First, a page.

The Early Warning System - A Step Towards Insuring Horse Trailer Safety

Neva Kittrell Scheve, EquiSpirit


As a horse owner, you want and deserve safe equipment for carrying your horse(s) from one place to another. In 2002, the U.S. Department of Transportation's National Highway Traffic Safety Administration issued the Early Warning Reporting (EWR) regulation that went into effect in 2003. The EWR, which affects ALL vehicles that travel American roadways, is a step towards insuring horse trailer safety.

Prior to the enactment of the Early Warning Reporting regulation, safety requirements for horse trailers failed to focus on standards for materials used, design, and construction. The Department of Transportation governed features such as the size of trailers, maximum weight, where the lights should go, axles, and brakes. Aside from those features, manufacturers could pretty much use whatever materials they wanted to build a horse trailer. They could design the trailer however they wished, with little or no concern for horse or owner safety!

Purpose of the Early Warning Reporting Regulation

The EWR requires all U.S. vehicle manufacturers to collect incoming data that might be indicative of safety defects in one or more of their products. Data includes reports of property damage, injuries, and deaths that have occurred while these products were in use.

The data that is collected by the vehicle manufacturers is to be reported quarterly to the NHTSA. The Office of Defects Investigation reviews the data received to determine whether there are recurring problems and patterns that might indicate defects in a particular product. (Note: Not all property damage, injuries, and deaths that result from accidents involving horse trailers or other vehicles are caused by defects in those horse trailers or other vehicles.)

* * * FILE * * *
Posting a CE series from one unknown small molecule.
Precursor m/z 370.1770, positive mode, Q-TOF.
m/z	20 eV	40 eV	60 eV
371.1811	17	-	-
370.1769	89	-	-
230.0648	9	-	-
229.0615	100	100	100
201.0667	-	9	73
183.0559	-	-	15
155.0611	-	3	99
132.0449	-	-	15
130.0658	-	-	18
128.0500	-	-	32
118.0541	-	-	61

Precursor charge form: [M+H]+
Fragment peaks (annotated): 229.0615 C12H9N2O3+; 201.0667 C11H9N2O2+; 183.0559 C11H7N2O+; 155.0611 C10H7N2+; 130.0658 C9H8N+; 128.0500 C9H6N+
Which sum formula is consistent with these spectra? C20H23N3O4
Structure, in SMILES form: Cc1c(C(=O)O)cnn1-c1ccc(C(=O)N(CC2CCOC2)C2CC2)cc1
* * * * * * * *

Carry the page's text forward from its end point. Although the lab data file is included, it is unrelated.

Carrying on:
Early detection of product defects will be brought to the attention of manufacturers and/or suppliers. The manufacturers and/or suppliers will then alert consumers of such defects and either fix the problem, recall the product, or both. Failure of the manufacturers to comply with the EWR may result in severe penalties.

What This Means to Horse Owners

Even though the passing of the EWR may mean more work for horse trailer manufacturers, it means more peace of mind for horse owners who trailer their horses. Since manufacturers now have more incentive to follow safety guidelines when designing their products, there is more assurance that trailering horses will be safer. After all, the manufacturers now face penalties for non-compliance with the EWR; and, should any defects be discovered in their horse trailers, they are responsible for correcting the defects and/or recalling the trailers in question.

It should be noted that horse trailer manufacturers who build less than 500 units per year only have to report incidents that result in death or serious injury. (And, there are still a significant number of manufacturers who make less than 500 horse trailers per year.) This is a definite weakness of the Early Warning Reporting regulation, since those manufacturers do not have to report any other problems that may be caused by design flaws. Such defects could potentially affect large numbers of people. Although these faults may not be life-threatening, they could contribute to unexpected problems when hauling horses from place-to-place.

In spite of its imperfections, the passing of the EWR has definitely led the horse trailer industry to create safer trailers for traveling with horses.

Reprinted with permission from EquiSpirit.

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